"You're pedaling so fast everything is a blur. You don't have to deal with anything -- except your work. Maybe you're missing some of the good stuff, but you're also not seeing any of the bad stuff. As soon as you slow down, you're forced to recognize some of the problems. So you just keep trying to pedal as fast as you can.
"That's why it's so important to balance yourself every day."
INTEGRATE, NOT JAM
Last November the athletics department sent 500 letters to seniors deficient in completing the physical education requirement. That's almost half the class.
The letters said if students didn't complete the requirement, they wouldn't graduate. Most had put off athletics because they didn't have time.
Many students first completed all the academic work, then jammed all the recreation into the last quarter. "We don't want students coming here under those circumstances," Professor Royer said, adding that recreation must be integrated, not jammed, into life.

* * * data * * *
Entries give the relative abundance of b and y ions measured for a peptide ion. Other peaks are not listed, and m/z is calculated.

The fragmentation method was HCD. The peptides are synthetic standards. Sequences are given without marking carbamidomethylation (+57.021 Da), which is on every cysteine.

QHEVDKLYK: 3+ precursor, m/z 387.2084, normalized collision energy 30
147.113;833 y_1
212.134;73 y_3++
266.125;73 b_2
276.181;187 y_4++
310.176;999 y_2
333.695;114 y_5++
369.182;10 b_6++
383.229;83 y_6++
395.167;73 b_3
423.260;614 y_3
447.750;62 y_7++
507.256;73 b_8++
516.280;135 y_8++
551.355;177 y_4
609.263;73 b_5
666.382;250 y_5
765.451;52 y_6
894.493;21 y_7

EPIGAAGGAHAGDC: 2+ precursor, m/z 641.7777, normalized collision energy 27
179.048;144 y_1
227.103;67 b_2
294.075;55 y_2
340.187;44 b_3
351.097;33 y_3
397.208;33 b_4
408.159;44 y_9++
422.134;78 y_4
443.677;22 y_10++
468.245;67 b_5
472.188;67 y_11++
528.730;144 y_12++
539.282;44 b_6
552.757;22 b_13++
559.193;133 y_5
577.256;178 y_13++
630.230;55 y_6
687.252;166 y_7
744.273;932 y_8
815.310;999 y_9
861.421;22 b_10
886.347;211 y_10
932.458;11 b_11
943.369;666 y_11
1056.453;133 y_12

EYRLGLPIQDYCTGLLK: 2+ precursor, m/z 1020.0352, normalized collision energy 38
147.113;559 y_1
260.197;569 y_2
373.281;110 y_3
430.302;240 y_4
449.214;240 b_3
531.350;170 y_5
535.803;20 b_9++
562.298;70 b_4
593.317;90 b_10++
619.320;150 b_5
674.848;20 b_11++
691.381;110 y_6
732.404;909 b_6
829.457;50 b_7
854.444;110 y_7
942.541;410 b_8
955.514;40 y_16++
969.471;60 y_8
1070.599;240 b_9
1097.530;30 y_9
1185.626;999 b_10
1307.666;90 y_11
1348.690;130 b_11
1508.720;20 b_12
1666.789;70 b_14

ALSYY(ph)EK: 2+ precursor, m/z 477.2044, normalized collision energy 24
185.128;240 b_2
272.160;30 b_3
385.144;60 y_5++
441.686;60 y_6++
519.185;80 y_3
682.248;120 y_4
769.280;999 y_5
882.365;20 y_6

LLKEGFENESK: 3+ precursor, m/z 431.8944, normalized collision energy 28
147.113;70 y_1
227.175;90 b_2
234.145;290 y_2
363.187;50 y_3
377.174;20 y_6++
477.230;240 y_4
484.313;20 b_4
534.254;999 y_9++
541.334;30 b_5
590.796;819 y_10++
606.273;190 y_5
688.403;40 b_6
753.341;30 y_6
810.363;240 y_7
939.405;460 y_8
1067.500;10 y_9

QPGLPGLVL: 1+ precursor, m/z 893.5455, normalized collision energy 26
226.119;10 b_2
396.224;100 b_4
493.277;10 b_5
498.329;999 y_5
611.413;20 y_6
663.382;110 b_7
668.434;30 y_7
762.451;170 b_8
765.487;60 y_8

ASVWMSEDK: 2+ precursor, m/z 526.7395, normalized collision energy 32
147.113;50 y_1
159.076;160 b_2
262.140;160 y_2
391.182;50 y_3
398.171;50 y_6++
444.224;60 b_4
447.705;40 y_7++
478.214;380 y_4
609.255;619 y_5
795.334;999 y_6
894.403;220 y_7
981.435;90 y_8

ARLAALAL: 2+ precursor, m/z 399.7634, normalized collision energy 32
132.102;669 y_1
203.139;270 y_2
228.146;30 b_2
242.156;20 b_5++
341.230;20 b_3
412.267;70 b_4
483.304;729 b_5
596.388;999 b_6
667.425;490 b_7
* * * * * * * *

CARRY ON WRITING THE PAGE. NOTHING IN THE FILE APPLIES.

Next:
We are, though, not entirely responsible for our desire to work so hard, she said.
"It's taking us a long time to learn to integrate leisure into life. And the baby boomer generation really is learning this the hard way.
"We were raised on the American dream. We were taught to work hard. We want to have more than our parents, but we've sacrificed a lot more of our leisure time to get where we are today.
"We're beginning to focus on what makes life rich. And it's not the pursuit of material things, but rather what is deeper inside us all. People pursue materialism, then all of a sudden wake up and say, Gee, why am I not fulfilled? I think that's where this spiritual influence in our society comes from.
"There really is a resurgence of interest in spirituality," Dr. Ross said, adding that the most popular health classes at MIT now are meditation, exercise, and yoga. "It just seems that people need to feel there's more to life than work."
A version of this article appeared in MIT Tech Talk on November 4, 1998.